EU Council President Herman Van Rompuy met with several Belarusian human rights defenders in Warsaw and sent a clear signal to Minsk afterwards.
"We are concerned about recent reports regarding the health conditions of those still in jail and the pressure exercised on them," Van Rompuy said.
"I will urge the Belarus ambassador tomorrow to take this message back to Minsk and we urge the Belarus authorities to address the situation in the country in line with the European Union's established position. We continue to monitor the situation and stand ready to react as appropriate."
The summit draft declaration also includes strong words on the ongoing persecution of the democratic opposition in Belarus, though it mentions no new measures.
Leaders "express their deep concern at the deteriorating human rights, democracy, and rule of law situation in Belarus and call for the immediate release and rehabilitation of all political prisoners and the start of a political dialogue with the opposition," the document says. "They also call on the Belarusian authorities to fully respect their commitments to freedom of the media."

Dwindling Interest
The summit comes at a time when the political situation in the six countries in many ways looks less stable than two years ago when the Eastern Partnership was launched.
Now, revolutionary changes in the Arab world and the ongoing economic crisis in the eurozone are in the spotlight and enthusiasm for clinching deals with eastern neighbors appears to have subsided somewhat in many member states.
Adding to the sense of flagging interest, British Prime Minister David Cameron and French President Nicolas Sarkozy will be absent from the summit, leaving German Chancellor Angela Merkel as the only head of government from a big member state.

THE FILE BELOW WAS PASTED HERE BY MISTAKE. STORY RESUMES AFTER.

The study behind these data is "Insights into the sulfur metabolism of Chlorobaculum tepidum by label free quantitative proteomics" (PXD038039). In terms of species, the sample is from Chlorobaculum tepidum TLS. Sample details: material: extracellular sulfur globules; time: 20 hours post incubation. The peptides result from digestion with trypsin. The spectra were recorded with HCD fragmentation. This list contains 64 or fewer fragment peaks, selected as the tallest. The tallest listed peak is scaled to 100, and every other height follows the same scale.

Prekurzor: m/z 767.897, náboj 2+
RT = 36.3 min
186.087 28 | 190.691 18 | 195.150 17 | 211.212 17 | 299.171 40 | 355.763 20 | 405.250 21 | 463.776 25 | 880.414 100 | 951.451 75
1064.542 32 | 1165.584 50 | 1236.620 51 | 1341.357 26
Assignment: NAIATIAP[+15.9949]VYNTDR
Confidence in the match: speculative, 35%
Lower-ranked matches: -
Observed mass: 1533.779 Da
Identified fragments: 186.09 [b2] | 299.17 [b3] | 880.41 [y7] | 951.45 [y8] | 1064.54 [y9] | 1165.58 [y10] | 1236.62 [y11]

French and German diplomats have indicated that the Eastern Partnership program is supposed to work as a substitute for real EU membership, whereas Poland sees it has a step towards a future eastern enlargement.
Speaking to RFE/RL, the Polish EU ambassador, Jan Tombinski, conceded that Warsaw's goal looks hard to achieve at the moment.
"The European Union goes through a difficult period now. We are so much occupied with our domestic issues in the sense of saving the euro, finding new ways in order to trigger growth and to prepare the European Union for better times. Therefore many countries are not willing now to open new possibilities for enlargement," Tombinski said.
The draft summit declaration is a further sign that the EU is currently unwilling to entertain the thought of further expansion -- it omits references to Article 49 of the EU treaty, stipulating that all European countries can become EU member.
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    Rikard Jozwiak

    Rikard Jozwiak is the Europe editor for RFE/RL in Prague, focusing on coverage of the European Union and NATO. He previously worked as RFE/RL’s Brussels correspondent, covering numerous international summits, European elections, and international court rulings. He has reported from most European capitals, as well as Central Asia.